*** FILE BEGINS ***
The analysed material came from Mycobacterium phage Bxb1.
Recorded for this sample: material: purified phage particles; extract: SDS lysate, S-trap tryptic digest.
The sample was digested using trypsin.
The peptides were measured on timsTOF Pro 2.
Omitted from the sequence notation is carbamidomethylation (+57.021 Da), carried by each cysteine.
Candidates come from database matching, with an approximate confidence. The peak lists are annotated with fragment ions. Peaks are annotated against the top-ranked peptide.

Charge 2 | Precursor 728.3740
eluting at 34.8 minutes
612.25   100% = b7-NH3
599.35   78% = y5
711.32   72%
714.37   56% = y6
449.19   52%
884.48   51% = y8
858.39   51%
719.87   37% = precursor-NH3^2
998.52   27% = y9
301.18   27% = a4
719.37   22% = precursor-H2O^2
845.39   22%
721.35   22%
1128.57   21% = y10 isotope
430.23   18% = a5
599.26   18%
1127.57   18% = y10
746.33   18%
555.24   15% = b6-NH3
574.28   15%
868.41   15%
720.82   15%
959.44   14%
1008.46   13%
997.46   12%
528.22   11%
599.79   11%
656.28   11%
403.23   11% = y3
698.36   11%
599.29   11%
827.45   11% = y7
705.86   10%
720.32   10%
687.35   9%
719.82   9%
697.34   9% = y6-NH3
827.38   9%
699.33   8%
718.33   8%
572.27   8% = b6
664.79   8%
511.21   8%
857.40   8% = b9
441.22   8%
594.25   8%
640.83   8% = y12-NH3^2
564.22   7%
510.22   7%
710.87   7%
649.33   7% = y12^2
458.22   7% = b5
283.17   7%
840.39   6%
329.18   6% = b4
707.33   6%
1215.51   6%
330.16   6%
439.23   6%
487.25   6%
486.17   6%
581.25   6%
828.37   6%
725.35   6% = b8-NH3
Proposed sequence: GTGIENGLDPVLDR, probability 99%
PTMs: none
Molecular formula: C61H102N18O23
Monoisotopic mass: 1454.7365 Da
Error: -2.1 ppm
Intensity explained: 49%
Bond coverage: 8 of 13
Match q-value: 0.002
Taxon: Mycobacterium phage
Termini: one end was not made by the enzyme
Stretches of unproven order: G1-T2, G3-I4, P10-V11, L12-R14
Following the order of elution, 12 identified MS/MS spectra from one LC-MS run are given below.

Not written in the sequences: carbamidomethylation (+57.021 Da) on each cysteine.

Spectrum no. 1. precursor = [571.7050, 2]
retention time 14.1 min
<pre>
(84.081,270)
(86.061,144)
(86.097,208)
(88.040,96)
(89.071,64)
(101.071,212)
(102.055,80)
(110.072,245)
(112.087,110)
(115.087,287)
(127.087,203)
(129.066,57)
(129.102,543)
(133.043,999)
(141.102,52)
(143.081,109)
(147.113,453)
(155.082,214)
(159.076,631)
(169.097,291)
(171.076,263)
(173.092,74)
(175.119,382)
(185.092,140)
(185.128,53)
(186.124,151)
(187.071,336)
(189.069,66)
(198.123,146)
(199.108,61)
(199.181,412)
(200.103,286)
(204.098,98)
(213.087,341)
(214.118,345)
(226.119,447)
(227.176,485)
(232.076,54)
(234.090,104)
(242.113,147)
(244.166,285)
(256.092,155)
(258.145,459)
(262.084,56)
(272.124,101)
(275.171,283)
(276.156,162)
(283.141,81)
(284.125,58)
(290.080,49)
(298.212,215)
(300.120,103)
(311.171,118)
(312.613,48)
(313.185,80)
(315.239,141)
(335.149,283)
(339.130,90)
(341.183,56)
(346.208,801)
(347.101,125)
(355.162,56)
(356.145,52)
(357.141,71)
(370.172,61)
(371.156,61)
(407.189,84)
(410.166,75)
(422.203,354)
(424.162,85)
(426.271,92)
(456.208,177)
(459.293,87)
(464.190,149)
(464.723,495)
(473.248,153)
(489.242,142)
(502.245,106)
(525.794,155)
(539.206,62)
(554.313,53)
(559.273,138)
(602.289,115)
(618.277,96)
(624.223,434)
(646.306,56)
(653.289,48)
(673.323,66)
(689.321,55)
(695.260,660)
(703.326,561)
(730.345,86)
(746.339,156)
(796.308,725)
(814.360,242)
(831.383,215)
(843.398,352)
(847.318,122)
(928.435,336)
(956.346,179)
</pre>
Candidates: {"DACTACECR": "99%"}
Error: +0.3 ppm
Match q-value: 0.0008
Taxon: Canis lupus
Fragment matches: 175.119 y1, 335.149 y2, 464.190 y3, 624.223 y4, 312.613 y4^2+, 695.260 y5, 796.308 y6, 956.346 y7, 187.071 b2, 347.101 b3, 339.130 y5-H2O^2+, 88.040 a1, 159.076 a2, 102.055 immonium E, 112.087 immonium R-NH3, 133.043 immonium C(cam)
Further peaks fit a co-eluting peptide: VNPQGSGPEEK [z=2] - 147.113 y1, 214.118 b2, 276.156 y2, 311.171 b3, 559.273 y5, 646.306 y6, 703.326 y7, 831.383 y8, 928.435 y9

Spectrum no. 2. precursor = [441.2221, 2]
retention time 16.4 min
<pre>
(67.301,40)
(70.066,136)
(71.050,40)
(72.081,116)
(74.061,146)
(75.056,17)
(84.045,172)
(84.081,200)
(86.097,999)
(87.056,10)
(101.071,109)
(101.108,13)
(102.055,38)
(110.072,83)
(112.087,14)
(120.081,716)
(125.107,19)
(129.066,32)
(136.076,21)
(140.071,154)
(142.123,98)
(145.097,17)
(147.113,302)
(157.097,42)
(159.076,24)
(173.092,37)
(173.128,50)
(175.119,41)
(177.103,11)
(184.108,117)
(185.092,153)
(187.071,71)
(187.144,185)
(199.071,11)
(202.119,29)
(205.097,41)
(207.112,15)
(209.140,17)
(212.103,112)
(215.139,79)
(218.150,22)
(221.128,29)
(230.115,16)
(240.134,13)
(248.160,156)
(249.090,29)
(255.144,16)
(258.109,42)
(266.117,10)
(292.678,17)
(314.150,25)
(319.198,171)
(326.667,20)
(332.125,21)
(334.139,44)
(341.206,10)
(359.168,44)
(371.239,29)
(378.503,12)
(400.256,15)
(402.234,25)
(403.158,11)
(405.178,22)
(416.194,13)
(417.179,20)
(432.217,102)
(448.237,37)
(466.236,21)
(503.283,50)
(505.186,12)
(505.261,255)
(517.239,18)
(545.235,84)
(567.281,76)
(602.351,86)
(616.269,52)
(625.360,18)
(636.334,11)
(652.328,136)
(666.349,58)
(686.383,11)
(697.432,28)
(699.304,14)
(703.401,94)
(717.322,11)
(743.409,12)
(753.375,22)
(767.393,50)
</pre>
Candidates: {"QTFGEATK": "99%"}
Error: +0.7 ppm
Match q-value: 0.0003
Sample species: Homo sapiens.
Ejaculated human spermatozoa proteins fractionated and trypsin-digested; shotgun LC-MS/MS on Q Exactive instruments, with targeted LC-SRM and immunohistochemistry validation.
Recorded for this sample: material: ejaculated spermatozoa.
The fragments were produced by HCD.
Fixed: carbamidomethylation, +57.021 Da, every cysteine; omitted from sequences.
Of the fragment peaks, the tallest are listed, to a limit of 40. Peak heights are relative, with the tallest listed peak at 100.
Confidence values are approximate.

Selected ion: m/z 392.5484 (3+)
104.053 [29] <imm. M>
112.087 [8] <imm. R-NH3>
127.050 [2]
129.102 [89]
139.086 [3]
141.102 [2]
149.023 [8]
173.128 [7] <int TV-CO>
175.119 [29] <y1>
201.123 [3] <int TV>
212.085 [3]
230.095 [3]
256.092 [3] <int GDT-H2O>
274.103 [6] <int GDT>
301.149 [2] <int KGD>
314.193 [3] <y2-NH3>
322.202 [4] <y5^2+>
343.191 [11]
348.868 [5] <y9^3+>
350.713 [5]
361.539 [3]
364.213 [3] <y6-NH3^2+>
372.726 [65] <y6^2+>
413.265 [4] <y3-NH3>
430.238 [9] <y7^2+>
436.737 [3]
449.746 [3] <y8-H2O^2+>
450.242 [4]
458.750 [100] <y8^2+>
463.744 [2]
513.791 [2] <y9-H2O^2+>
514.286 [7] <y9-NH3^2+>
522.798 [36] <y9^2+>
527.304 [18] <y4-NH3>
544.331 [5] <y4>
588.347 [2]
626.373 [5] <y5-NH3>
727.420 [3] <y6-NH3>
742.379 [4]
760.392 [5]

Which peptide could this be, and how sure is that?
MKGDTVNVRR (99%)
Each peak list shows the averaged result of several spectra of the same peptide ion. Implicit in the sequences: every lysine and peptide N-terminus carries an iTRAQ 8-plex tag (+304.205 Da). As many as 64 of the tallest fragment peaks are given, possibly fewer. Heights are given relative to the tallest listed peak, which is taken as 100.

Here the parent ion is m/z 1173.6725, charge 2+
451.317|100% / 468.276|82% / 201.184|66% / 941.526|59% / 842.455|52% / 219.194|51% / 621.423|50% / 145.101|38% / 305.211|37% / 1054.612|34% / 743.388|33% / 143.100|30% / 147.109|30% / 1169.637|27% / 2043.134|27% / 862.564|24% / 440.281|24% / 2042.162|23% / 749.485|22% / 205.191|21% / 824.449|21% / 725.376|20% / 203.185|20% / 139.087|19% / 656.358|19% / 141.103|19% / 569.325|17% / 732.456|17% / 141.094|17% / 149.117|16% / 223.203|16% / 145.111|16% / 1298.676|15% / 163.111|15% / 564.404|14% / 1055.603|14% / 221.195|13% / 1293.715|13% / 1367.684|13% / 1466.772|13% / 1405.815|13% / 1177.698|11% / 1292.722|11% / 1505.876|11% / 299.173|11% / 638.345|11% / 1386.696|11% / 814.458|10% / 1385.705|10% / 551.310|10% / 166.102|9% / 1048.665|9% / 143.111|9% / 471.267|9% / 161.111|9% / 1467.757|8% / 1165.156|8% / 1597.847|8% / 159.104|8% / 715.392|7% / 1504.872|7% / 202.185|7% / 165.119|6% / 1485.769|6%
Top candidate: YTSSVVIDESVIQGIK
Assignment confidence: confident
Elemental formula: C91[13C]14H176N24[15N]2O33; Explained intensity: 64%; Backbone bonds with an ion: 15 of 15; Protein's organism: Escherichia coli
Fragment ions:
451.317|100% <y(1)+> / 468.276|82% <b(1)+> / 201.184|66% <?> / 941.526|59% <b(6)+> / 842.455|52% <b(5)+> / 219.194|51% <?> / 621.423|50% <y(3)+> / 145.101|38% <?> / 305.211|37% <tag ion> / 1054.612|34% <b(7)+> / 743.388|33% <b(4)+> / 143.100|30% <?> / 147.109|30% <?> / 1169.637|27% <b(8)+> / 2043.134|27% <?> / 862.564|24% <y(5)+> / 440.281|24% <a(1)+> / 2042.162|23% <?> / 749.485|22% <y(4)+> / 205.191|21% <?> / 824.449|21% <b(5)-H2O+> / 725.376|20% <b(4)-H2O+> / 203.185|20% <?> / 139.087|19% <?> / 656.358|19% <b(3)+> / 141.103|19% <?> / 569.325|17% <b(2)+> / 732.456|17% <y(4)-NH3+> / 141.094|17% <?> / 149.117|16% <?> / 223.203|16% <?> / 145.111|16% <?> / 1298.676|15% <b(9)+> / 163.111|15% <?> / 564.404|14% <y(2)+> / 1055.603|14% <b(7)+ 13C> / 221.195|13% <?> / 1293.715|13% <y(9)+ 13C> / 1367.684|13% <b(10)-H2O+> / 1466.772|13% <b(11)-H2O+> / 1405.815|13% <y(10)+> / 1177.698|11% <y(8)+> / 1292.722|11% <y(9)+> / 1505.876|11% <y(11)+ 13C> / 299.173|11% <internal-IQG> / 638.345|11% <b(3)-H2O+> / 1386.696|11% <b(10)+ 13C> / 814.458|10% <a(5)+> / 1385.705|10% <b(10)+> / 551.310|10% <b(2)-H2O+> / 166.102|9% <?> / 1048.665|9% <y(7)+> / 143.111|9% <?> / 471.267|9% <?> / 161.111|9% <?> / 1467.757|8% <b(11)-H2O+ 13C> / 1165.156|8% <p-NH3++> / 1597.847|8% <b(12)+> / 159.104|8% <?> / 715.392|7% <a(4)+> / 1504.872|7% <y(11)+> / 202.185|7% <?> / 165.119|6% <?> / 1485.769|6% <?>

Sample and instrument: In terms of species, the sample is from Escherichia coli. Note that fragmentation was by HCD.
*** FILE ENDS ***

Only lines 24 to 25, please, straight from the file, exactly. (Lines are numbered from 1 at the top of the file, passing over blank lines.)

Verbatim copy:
599.26   18%
1127.57   18% = y10